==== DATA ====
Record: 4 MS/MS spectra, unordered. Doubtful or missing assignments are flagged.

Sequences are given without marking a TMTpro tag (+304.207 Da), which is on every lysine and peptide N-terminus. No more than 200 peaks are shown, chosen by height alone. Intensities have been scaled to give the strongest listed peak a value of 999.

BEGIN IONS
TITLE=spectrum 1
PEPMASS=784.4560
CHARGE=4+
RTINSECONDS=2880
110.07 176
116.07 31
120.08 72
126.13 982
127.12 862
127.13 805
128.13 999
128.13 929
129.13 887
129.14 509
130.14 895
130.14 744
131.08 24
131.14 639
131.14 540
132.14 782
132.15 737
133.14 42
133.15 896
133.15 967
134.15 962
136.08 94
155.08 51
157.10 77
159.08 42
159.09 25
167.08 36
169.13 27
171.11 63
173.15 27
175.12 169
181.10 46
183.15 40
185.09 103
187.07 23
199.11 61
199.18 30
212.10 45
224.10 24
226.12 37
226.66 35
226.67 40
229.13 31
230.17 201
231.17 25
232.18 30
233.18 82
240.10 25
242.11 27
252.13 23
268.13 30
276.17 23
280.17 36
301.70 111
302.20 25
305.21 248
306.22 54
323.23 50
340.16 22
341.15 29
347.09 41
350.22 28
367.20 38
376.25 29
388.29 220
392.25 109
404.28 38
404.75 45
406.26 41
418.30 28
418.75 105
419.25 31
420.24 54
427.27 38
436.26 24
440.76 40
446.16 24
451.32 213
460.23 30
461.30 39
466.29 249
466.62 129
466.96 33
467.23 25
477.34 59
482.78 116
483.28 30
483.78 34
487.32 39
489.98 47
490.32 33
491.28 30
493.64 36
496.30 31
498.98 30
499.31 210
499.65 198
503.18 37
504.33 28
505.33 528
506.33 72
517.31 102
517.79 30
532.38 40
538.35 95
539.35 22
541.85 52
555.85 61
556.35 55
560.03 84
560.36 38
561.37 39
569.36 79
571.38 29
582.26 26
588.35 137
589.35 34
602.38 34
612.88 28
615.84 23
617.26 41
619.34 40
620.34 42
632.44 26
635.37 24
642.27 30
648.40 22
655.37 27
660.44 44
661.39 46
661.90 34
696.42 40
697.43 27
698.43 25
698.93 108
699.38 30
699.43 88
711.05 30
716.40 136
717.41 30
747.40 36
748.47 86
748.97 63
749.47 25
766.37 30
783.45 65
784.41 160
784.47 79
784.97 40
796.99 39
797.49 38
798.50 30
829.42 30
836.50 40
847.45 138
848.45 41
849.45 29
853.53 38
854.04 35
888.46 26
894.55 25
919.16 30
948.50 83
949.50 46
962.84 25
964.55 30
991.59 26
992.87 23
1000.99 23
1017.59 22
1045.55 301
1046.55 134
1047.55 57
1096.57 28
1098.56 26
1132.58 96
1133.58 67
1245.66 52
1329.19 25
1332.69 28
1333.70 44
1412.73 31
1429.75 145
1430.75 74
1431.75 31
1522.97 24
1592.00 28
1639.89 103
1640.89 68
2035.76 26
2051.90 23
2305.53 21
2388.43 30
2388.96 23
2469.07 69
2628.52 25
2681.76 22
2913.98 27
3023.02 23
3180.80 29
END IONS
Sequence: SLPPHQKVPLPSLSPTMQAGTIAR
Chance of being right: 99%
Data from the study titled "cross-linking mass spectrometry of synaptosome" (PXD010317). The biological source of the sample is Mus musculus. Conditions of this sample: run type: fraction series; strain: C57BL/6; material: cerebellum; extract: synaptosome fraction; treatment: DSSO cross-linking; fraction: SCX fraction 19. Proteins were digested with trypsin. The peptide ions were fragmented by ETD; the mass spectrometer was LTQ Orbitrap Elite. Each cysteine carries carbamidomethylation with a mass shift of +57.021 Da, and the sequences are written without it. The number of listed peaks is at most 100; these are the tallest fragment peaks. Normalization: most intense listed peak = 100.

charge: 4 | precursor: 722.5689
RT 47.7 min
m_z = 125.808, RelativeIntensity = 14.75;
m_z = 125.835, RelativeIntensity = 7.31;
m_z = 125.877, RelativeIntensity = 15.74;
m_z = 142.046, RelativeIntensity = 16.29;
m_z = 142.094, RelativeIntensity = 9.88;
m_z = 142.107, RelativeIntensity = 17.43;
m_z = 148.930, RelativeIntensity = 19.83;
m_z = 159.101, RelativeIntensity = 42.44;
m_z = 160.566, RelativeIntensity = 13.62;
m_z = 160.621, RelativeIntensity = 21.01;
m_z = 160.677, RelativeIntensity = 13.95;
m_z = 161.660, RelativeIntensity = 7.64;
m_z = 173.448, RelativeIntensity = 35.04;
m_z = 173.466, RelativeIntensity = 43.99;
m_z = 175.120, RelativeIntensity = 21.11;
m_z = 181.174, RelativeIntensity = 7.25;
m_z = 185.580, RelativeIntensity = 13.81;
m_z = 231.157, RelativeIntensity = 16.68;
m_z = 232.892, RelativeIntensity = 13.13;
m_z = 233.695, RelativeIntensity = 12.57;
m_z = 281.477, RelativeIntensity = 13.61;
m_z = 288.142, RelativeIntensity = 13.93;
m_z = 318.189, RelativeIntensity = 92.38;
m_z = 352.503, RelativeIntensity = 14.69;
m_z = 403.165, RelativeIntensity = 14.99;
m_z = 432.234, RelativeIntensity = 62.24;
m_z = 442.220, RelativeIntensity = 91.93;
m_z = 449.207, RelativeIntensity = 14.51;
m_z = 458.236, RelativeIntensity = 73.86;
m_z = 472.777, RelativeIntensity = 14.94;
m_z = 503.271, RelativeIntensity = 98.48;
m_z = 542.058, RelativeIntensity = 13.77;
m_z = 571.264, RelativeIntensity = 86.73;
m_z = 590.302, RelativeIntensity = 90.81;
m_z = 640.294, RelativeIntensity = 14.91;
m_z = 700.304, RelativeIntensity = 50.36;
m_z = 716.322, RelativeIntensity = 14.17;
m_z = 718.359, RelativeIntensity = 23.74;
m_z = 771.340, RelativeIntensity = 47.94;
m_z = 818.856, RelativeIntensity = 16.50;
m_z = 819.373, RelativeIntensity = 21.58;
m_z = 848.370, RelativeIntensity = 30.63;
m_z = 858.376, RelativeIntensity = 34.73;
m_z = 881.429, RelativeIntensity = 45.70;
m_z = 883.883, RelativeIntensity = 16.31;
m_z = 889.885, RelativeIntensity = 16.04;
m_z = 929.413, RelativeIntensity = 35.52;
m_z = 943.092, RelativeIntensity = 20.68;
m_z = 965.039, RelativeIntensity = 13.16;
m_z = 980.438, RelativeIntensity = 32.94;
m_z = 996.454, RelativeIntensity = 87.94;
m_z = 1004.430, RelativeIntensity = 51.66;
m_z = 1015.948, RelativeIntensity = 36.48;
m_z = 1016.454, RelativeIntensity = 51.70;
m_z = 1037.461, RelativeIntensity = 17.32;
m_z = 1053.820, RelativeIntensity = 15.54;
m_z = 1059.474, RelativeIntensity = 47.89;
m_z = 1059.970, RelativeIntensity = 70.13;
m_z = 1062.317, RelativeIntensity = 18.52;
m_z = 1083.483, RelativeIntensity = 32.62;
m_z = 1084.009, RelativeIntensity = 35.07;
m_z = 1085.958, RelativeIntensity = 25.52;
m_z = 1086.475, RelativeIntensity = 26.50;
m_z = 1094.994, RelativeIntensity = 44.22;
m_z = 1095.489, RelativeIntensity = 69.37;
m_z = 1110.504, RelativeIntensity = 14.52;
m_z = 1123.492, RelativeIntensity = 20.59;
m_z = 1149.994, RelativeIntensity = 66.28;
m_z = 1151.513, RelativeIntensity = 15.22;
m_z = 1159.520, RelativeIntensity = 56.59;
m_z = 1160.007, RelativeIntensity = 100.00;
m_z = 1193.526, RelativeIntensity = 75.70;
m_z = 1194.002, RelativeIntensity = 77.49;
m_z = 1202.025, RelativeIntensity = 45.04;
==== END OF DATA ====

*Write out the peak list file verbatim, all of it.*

Record: 4 MS/MS spectra, unordered. Doubtful or missing assignments are flagged.

Sequences are given without marking a TMTpro tag (+304.207 Da), which is on every lysine and peptide N-terminus. No more than 200 peaks are shown, chosen by height alone. Intensities have been scaled to give the strongest listed peak a value of 999.

BEGIN IONS
TITLE=spectrum 1
PEPMASS=784.4560
CHARGE=4+
RTINSECONDS=2880
110.07 176
116.07 31
120.08 72
126.13 982
127.12 862
127.13 805
128.13 999
128.13 929
129.13 887
129.14 509
130.14 895
130.14 744
131.08 24
131.14 639
131.14 540
132.14 782
132.15 737
133.14 42
133.15 896
133.15 967
134.15 962
136.08 94
155.08 51
157.10 77
159.08 42
159.09 25
167.08 36
169.13 27
171.11 63
173.15 27
175.12 169
181.10 46
183.15 40
185.09 103
187.07 23
199.11 61
199.18 30
212.10 45
224.10 24
226.12 37
226.66 35
226.67 40
229.13 31
230.17 201
231.17 25
232.18 30
233.18 82
240.10 25
242.11 27
252.13 23
268.13 30
276.17 23
280.17 36
301.70 111
302.20 25
305.21 248
306.22 54
323.23 50
340.16 22
341.15 29
347.09 41
350.22 28
367.20 38
376.25 29
388.29 220
392.25 109
404.28 38
404.75 45
406.26 41
418.30 28
418.75 105
419.25 31
420.24 54
427.27 38
436.26 24
440.76 40
446.16 24
451.32 213
460.23 30
461.30 39
466.29 249
466.62 129
466.96 33
467.23 25
477.34 59
482.78 116
483.28 30
483.78 34
487.32 39
489.98 47
490.32 33
491.28 30
493.64 36
496.30 31
498.98 30
499.31 210
499.65 198
503.18 37
504.33 28
505.33 528
506.33 72
517.31 102
517.79 30
532.38 40
538.35 95
539.35 22
541.85 52
555.85 61
556.35 55
560.03 84
560.36 38
561.37 39
569.36 79
571.38 29
582.26 26
588.35 137
589.35 34
602.38 34
612.88 28
615.84 23
617.26 41
619.34 40
620.34 42
632.44 26
635.37 24
642.27 30
648.40 22
655.37 27
660.44 44
661.39 46
661.90 34
696.42 40
697.43 27
698.43 25
698.93 108
699.38 30
699.43 88
711.05 30
716.40 136
717.41 30
747.40 36
748.47 86
748.97 63
749.47 25
766.37 30
783.45 65
784.41 160
784.47 79
784.97 40
796.99 39
797.49 38
798.50 30
829.42 30
836.50 40
847.45 138
848.45 41
849.45 29
853.53 38
854.04 35
888.46 26
894.55 25
919.16 30
948.50 83
949.50 46
962.84 25
964.55 30
991.59 26
992.87 23
1000.99 23
1017.59 22
1045.55 301
1046.55 134
1047.55 57
1096.57 28
1098.56 26
1132.58 96
1133.58 67
1245.66 52
1329.19 25
1332.69 28
1333.70 44
1412.73 31
1429.75 145
1430.75 74
1431.75 31
1522.97 24
1592.00 28
1639.89 103
1640.89 68
2035.76 26
2051.90 23
2305.53 21
2388.43 30
2388.96 23
2469.07 69
2628.52 25
2681.76 22
2913.98 27
3023.02 23
3180.80 29
END IONS
Sequence: SLPPHQKVPLPSLSPTMQAGTIAR
Chance of being right: 99%
Data from the study titled "cross-linking mass spectrometry of synaptosome" (PXD010317). The biological source of the sample is Mus musculus. Conditions of this sample: run type: fraction series; strain: C57BL/6; material: cerebellum; extract: synaptosome fraction; treatment: DSSO cross-linking; fraction: SCX fraction 19. Proteins were digested with trypsin. The peptide ions were fragmented by ETD; the mass spectrometer was LTQ Orbitrap Elite. Each cysteine carries carbamidomethylation with a mass shift of +57.021 Da, and the sequences are written without it. The number of listed peaks is at most 100; these are the tallest fragment peaks. Normalization: most intense listed peak = 100.

charge: 4 | precursor: 722.5689
RT 47.7 min
m_z = 125.808, RelativeIntensity = 14.75;
m_z = 125.835, RelativeIntensity = 7.31;
m_z = 125.877, RelativeIntensity = 15.74;
m_z = 142.046, RelativeIntensity = 16.29;
m_z = 142.094, RelativeIntensity = 9.88;
m_z = 142.107, RelativeIntensity = 17.43;
m_z = 148.930, RelativeIntensity = 19.83;
m_z = 159.101, RelativeIntensity = 42.44;
m_z = 160.566, RelativeIntensity = 13.62;
m_z = 160.621, RelativeIntensity = 21.01;
m_z = 160.677, RelativeIntensity = 13.95;
m_z = 161.660, RelativeIntensity = 7.64;
m_z = 173.448, RelativeIntensity = 35.04;
m_z = 173.466, RelativeIntensity = 43.99;
m_z = 175.120, RelativeIntensity = 21.11;
m_z = 181.174, RelativeIntensity = 7.25;
m_z = 185.580, RelativeIntensity = 13.81;
m_z = 231.157, RelativeIntensity = 16.68;
m_z = 232.892, RelativeIntensity = 13.13;
m_z = 233.695, RelativeIntensity = 12.57;
m_z = 281.477, RelativeIntensity = 13.61;
m_z = 288.142, RelativeIntensity = 13.93;
m_z = 318.189, RelativeIntensity = 92.38;
m_z = 352.503, RelativeIntensity = 14.69;
m_z = 403.165, RelativeIntensity = 14.99;
m_z = 432.234, RelativeIntensity = 62.24;
m_z = 442.220, RelativeIntensity = 91.93;
m_z = 449.207, RelativeIntensity = 14.51;
m_z = 458.236, RelativeIntensity = 73.86;
m_z = 472.777, RelativeIntensity = 14.94;
m_z = 503.271, RelativeIntensity = 98.48;
m_z = 542.058, RelativeIntensity = 13.77;
m_z = 571.264, RelativeIntensity = 86.73;
m_z = 590.302, RelativeIntensity = 90.81;
m_z = 640.294, RelativeIntensity = 14.91;
m_z = 700.304, RelativeIntensity = 50.36;
m_z = 716.322, RelativeIntensity = 14.17;
m_z = 718.359, RelativeIntensity = 23.74;
m_z = 771.340, RelativeIntensity = 47.94;
m_z = 818.856, RelativeIntensity = 16.50;
m_z = 819.373, RelativeIntensity = 21.58;
m_z = 848.370, RelativeIntensity = 30.63;
m_z = 858.376, RelativeIntensity = 34.73;
m_z = 881.429, RelativeIntensity = 45.70;
m_z = 883.883, RelativeIntensity = 16.31;
m_z = 889.885, RelativeIntensity = 16.04;
m_z = 929.413, RelativeIntensity = 35.52;
m_z = 943.092, RelativeIntensity = 20.68;
m_z = 965.039, RelativeIntensity = 13.16;
m_z = 980.438, RelativeIntensity = 32.94;
m_z = 996.454, RelativeIntensity = 87.94;
m_z = 1004.430, RelativeIntensity = 51.66;
m_z = 1015.948, RelativeIntensity = 36.48;
m_z = 1016.454, RelativeIntensity = 51.70;
m_z = 1037.461, RelativeIntensity = 17.32;
m_z = 1053.820, RelativeIntensity = 15.54;
m_z = 1059.474, RelativeIntensity = 47.89;
m_z = 1059.970, RelativeIntensity = 70.13;
m_z = 1062.317, RelativeIntensity = 18.52;
m_z = 1083.483, RelativeIntensity = 32.62;
m_z = 1084.009, RelativeIntensity = 35.07;
m_z = 1085.958, RelativeIntensity = 25.52;
m_z = 1086.475, RelativeIntensity = 26.50;
m_z = 1094.994, RelativeIntensity = 44.22;
m_z = 1095.489, RelativeIntensity = 69.37;
m_z = 1110.504, RelativeIntensity = 14.52;
m_z = 1123.492, RelativeIntensity = 20.59;
m_z = 1149.994, RelativeIntensity = 66.28;
m_z = 1151.513, RelativeIntensity = 15.22;
m_z = 1159.520, RelativeIntensity = 56.59;
m_z = 1160.007, RelativeIntensity = 100.00;
m_z = 1193.526, RelativeIntensity = 75.70;
m_z = 1194.002, RelativeIntensity = 77.49;
m_z = 1202.025, RelativeIntensity = 45.04;